• Read together: Start a book group and have your discussions online. (Led by Kathryn O'Rourke ’20, Commonwealth students decided to read The Spoils of Poynton, by Henry James.) You might even take turns reading the book aloud, a favorite pastime at Commonwealth’s Hancock weekends. 

  • Listen together: Students suggested syncing up your music with JQBX (JU·KE·BOX), tuning into one of the free concerts celebrity musicians have been live streaming, or using radio.garden to explore radio stations from around the world. You can also listen to freshman Jo Doyle’s new EP, "Árchō"!

Art and Craft

From sharing short stories to taking in a museum, you can cultivate community as well as culture (online!).

  • “Visit” museums: English teacher Mara Dale alerted everyone to virtual tours of the Guggenheim, the Louvre, and many others.

  • Create something meaningful: Student editors Alec Bode Mathur ’20 and Markus Tran ’21 of Commonwealth’s art magazine, Helicon, launched a special feature on joy in these fraught times, calling on Commonwealth students and teachers alike to submit works in real time.

  • Tell a story: One of the first emails to hit our inboxes also came from Alec Bode Mathur ’20, who launched a pass around story. Students jumped in using a different font for each person, so later contributors can see the evolution.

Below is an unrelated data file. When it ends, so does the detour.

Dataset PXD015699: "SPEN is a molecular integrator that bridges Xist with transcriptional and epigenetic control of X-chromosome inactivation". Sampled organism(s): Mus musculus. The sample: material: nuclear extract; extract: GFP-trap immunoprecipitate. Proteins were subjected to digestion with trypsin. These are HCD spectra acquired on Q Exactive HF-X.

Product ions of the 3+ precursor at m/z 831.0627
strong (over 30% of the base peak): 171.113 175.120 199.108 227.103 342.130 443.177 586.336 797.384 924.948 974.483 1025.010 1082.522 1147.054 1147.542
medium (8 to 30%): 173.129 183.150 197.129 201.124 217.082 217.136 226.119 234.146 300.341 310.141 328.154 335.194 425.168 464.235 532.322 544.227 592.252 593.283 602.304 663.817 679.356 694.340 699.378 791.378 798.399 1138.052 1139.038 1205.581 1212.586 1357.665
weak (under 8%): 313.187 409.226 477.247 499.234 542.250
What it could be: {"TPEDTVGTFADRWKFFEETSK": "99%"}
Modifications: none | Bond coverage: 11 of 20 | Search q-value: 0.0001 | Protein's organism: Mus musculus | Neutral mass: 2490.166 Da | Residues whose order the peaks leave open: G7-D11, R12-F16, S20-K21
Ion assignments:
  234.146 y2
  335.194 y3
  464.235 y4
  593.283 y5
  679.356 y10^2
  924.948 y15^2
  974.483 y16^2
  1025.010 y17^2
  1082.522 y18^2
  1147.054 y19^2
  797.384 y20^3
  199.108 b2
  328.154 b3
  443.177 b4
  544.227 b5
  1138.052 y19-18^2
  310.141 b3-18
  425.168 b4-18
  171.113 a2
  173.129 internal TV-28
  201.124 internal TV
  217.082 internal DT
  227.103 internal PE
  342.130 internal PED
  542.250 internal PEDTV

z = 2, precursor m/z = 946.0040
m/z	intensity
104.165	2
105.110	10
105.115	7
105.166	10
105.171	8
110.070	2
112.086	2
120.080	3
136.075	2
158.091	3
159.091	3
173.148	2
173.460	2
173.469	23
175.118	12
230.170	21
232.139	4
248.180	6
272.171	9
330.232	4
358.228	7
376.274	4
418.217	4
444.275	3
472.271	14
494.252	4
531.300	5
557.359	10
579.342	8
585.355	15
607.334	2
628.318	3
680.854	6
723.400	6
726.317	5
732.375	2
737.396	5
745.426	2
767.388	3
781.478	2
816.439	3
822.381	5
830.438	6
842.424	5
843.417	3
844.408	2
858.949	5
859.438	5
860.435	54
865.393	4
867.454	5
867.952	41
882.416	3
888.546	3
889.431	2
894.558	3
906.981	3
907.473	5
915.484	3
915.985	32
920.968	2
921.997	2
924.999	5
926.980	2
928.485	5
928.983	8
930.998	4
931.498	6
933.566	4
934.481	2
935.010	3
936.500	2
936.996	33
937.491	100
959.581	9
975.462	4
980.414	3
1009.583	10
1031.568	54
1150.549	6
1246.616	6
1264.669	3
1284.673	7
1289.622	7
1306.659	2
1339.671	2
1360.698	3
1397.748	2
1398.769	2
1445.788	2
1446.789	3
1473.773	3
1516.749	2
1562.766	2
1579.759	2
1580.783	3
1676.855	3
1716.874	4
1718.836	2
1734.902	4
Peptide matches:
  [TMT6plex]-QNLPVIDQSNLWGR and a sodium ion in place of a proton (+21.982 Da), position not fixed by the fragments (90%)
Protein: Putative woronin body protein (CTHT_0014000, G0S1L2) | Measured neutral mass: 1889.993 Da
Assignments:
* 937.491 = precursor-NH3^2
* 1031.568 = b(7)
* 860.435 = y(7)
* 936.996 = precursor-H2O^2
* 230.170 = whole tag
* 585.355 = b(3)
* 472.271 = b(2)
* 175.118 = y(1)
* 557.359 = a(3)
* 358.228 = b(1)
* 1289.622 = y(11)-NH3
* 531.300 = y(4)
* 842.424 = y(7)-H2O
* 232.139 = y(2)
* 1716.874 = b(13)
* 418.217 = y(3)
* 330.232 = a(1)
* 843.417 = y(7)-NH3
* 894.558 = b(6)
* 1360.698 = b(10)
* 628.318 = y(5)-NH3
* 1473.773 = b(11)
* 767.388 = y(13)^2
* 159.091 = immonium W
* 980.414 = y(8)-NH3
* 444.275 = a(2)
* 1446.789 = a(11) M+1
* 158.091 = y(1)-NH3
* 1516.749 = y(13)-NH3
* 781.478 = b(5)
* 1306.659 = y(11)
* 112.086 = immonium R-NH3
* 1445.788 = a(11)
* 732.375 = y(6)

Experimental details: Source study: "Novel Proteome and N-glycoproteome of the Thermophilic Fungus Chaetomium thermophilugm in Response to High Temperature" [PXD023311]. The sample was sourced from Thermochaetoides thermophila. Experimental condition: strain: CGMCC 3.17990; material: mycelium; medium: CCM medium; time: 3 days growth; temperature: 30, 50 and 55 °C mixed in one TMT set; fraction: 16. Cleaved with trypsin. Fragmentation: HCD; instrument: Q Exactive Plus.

• Cook creatively: English teacher Mara Dale started a collection of recipes, The Mermaid Pantry-Recipe Cookbook: Good Food for Hard Times.  

  • Craft as a collective: Get creative with the materials you have on hand—paper, fabric, even old knick-knacks. You might even pick a shared theme, like a song, word, or color. Set a deadline and share your progress along the way.

  • Make a community quilt: Everyone creates and decorates their own square(s), to be assembled at a later date. Just pick the number and size of squares ahead of time.

  • Pen a letter: Bring back the lost art of letter writing. Mail your friends hand-written notes, like pen pals.

  • Test your public speaking skills: Challenge yourself to give a speech “in front of” your friends online. One member of the Commonwealth community suggested recording, reading, and memorizing speeches from suffragists to celebrate 100 years of women’s suffrage.

Games and Online Communities

Online games have been bringing people together for years. Now it's their time to shine.

  • Roll the (digital) dice: “Board games” aren’t relegated to tables anymore. You can use Roll20, Boardgame Arena, Jackbox Games, and more to foster some friendly competition. Many have video and/or audio chat functions too. 

  • Tune into marble racing: It may just be marbles gunning for the finish line, but Commonwealth freshman Romen Der Manuelian ’23 swears this pastime is addicting! Qualifying rounds are streamed every Saturday at 4:00 p.m. EST, with the official race at 4:00 p.m. Sunday EST.

  • Get gaming: League of Legends and Minecraft as particularly good options for teams.

  • Come up with a head-scratcher: Make your own word searches, brainteasers/riddles, and sudoku puzzles for your friends to see who you stump. Better yet, submit them to the Commonwealth School Newspaper.

  • Pin it: Share a Pinterest board for art, memes, or other interests to keep away boredom and spread joy.